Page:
Landlord registration: statutory guidance for local authorities 2017
Statutory guidance for local authorities regarding the effective regulation of landlord registration.
Landlord registration was introduced in 2006 by the Antisocial Behaviour etc. (Scotland) Act 2004 ("the 2004 Act"). The regime has been strengthened further in subsequent legislation – including increased requirements for the fit and proper person test; an increased penalty of up to £50,000 for operating as an unregistered landlord; and disqualification orders. The powers available to local authorities through landlord registration have also been strengthened, including powers to request a criminal record certificate in specified circumstances and to obtain information.
Whilst most landlords let their houses in a responsible way, some landlords continue to operate outside the law. Landlord registration, supported by other legislation, provides a means for local authorities to register persons who are fit and proper to act as landlords and agents, but also to take steps to deal with those who operate outside the law.
The worst landlords in the sector often target vulnerable tenants who are placed in overcrowded and badly maintained properties. Such poor living conditions have a negative impact on the lives of not only the tenants, but also neighbours, wider communities and also the businesses of legitimate landlords. There is also a growing body of evidence that has established links between poor housing and health and educational attainment, and that the effects can have serious far-reaching and long term consequences.
It can be difficult to establish the extent and nature of the problems caused by such landlords but it is important that local authorities take leadership on this issue and take appropriate enforcement measures. By targeting enforcement and using the full range of powers available to them, authorities will be able to disrupt illegitimate landlord businesses. Local authorities should seek advice from Data Protection colleagues about promoting information about effective enforcement activities, including successful prosecutions, for example via websites or newsletters. This will encourage other landlords to comply and provide wider public reassurance that landlord registration is an effective regime.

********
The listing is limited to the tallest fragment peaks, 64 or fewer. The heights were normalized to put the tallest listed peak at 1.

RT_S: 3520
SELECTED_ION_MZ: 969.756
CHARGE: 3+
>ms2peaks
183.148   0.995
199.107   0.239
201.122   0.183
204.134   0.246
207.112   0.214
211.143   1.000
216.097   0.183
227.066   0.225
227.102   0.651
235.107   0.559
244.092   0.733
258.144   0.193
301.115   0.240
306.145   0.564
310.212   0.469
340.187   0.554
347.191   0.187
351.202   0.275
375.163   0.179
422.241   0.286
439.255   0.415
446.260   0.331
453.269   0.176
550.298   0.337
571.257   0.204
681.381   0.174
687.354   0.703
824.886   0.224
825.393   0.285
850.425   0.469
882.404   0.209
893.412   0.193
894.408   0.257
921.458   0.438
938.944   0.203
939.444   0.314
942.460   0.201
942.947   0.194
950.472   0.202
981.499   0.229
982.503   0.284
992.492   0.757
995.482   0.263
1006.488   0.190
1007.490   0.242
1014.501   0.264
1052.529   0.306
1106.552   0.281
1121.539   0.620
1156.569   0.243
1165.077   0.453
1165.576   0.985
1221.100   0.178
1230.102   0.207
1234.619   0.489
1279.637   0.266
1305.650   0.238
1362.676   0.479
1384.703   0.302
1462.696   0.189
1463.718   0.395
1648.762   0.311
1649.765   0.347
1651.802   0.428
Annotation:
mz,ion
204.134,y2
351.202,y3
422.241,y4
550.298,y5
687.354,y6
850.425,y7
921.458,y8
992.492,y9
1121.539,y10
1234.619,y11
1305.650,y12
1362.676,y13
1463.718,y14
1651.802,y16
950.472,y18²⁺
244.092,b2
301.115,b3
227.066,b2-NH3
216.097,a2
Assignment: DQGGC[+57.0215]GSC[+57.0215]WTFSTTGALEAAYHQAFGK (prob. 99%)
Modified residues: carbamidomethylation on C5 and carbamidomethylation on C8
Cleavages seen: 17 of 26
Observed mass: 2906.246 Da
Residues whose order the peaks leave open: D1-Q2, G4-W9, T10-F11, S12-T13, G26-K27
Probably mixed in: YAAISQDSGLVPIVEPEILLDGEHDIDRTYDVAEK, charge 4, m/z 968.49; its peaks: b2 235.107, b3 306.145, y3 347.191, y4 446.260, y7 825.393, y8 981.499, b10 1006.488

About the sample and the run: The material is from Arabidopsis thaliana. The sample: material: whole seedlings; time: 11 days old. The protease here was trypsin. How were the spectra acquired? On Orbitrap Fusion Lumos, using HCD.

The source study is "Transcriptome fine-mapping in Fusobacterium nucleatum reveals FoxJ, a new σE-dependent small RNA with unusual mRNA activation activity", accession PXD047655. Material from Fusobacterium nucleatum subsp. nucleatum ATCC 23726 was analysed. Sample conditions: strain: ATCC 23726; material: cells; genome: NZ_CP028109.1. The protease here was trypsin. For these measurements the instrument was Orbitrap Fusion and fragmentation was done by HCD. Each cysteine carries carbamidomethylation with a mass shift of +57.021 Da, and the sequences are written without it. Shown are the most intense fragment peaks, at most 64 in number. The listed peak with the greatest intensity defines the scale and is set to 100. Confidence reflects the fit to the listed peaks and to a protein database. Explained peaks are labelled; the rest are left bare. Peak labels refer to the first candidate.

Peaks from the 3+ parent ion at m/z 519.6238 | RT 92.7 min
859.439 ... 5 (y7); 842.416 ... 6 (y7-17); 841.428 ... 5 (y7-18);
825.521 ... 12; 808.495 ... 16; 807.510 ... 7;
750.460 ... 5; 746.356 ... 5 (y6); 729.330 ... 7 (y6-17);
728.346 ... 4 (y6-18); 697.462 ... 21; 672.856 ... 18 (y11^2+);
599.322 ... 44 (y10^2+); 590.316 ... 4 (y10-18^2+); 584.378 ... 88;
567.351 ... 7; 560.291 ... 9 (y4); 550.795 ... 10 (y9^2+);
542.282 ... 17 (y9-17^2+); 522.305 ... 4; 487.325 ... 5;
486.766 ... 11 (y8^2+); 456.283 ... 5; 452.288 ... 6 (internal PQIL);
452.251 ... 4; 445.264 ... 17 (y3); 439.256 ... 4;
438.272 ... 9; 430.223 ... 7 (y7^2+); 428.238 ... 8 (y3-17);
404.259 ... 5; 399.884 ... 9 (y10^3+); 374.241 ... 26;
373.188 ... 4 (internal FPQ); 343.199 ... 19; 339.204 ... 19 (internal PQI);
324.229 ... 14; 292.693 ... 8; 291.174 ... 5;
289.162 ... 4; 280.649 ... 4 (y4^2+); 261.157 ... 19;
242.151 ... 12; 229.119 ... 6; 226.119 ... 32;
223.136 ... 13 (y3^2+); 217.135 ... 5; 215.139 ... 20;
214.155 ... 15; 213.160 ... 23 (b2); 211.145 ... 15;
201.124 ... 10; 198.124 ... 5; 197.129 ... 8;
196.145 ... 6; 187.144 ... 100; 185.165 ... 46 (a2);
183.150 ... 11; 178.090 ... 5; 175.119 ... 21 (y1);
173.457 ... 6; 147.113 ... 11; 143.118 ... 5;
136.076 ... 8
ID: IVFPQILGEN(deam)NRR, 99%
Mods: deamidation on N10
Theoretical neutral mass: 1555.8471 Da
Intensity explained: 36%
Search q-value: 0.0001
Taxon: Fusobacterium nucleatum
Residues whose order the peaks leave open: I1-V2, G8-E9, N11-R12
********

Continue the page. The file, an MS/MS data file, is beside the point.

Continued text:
Local authorities should:
- Develop an understanding of the nature and extent of the problems in their area;
- Develop an understanding of the range of powers that can be used alongside landlord registration to tackle illegal practice;
- Develop mechanisms for sharing information across the authority and with other agencies to identify illegal landlord practice;
- Have clear policies and processes in place for dealing with complaints about landlords.
This guidance is intended to help local authorities ensure that all landlords operating in their area are registered and achieve satisfactory standards of performance for their tenants. It is made under section 99A of the Antisocial Behaviour etc. (Scotland) Act 2004 which also requires local authorities to have regard to it in performing their landlord registration functions. It is designed to achieve good results for tenants, landlords and the communities where the landlords operate.
This guidance includes advice on how local authorities can learn from each other to help support their work to deal with problem landlords. It is not overly prescriptive in terms of administrative process – landlord registration is now well established and so local authorities are best placed to decide on the most efficient and effective way to deliver landlord registration, taking account of local governance arrangements and resources.
The focus of this guidance is on a proportionate approach to registration, which allows authorities to focus more attention on dealing with those landlords that do not comply with their legal duties in letting houses. The expectation has always been that effective enforcement action should be taken to refuse or remove unfit landlords from the register. Prosecution continues to be an option where an authority believes this action is justified.
This guidance has been produced following consultation with local authorities in Scotland, and other key stakeholders and representative bodies including Shelter Scotland, the Scottish Association of Landlords, the Association of Local Authority Chief Housing Officers, the Convention of Scottish Local Authorities and Police Scotland.
The Scottish Government is grateful to those local authorities who contributed with case studies illustrating successful approaches to improving standards in the private rented sector.
Email: Gary Mitchell, Gary.email@example.com
Phone: 0300 244 4000 – Central Enquiry Unit
The Scottish Government
St Andrew's House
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